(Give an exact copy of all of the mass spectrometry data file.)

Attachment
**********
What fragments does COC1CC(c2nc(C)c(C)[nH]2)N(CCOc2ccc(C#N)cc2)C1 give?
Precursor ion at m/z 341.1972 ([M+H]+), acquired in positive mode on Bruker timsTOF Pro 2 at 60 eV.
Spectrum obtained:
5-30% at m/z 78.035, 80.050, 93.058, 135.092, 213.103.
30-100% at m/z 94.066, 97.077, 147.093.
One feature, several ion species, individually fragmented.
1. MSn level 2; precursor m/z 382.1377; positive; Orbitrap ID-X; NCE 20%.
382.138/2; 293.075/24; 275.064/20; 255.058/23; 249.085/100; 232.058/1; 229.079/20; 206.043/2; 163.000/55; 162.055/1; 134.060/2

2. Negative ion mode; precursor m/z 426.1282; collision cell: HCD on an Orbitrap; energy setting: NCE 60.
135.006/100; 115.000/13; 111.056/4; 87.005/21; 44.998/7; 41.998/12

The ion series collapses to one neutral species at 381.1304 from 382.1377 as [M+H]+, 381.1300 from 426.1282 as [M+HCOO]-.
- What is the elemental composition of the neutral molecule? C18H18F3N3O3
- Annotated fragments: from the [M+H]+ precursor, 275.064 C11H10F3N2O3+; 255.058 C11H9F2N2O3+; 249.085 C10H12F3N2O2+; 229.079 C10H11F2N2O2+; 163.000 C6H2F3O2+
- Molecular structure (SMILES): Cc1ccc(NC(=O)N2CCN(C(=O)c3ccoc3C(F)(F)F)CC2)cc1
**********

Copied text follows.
What fragments does COC1CC(c2nc(C)c(C)[nH]2)N(CCOc2ccc(C#N)cc2)C1 give?
Precursor ion at m/z 341.1972 ([M+H]+), acquired in positive mode on Bruker timsTOF Pro 2 at 60 eV.
Spectrum obtained:
5-30% at m/z 78.035, 80.050, 93.058, 135.092, 213.103.
30-100% at m/z 94.066, 97.077, 147.093.
One feature, several ion species, individually fragmented.
1. MSn level 2; precursor m/z 382.1377; positive; Orbitrap ID-X; NCE 20%.
382.138/2; 293.075/24; 275.064/20; 255.058/23; 249.085/100; 232.058/1; 229.079/20; 206.043/2; 163.000/55; 162.055/1; 134.060/2

2. Negative ion mode; precursor m/z 426.1282; collision cell: HCD on an Orbitrap; energy setting: NCE 60.
135.006/100; 115.000/13; 111.056/4; 87.005/21; 44.998/7; 41.998/12

The ion series collapses to one neutral species at 381.1304 from 382.1377 as [M+H]+, 381.1300 from 426.1282 as [M+HCOO]-.
- What is the elemental composition of the neutral molecule? C18H18F3N3O3
- Annotated fragments: from the [M+H]+ precursor, 275.064 C11H10F3N2O3+; 255.058 C11H9F2N2O3+; 249.085 C10H12F3N2O2+; 229.079 C10H11F2N2O2+; 163.000 C6H2F3O2+
- Molecular structure (SMILES): Cc1ccc(NC(=O)N2CCN(C(=O)c3ccoc3C(F)(F)F)CC2)cc1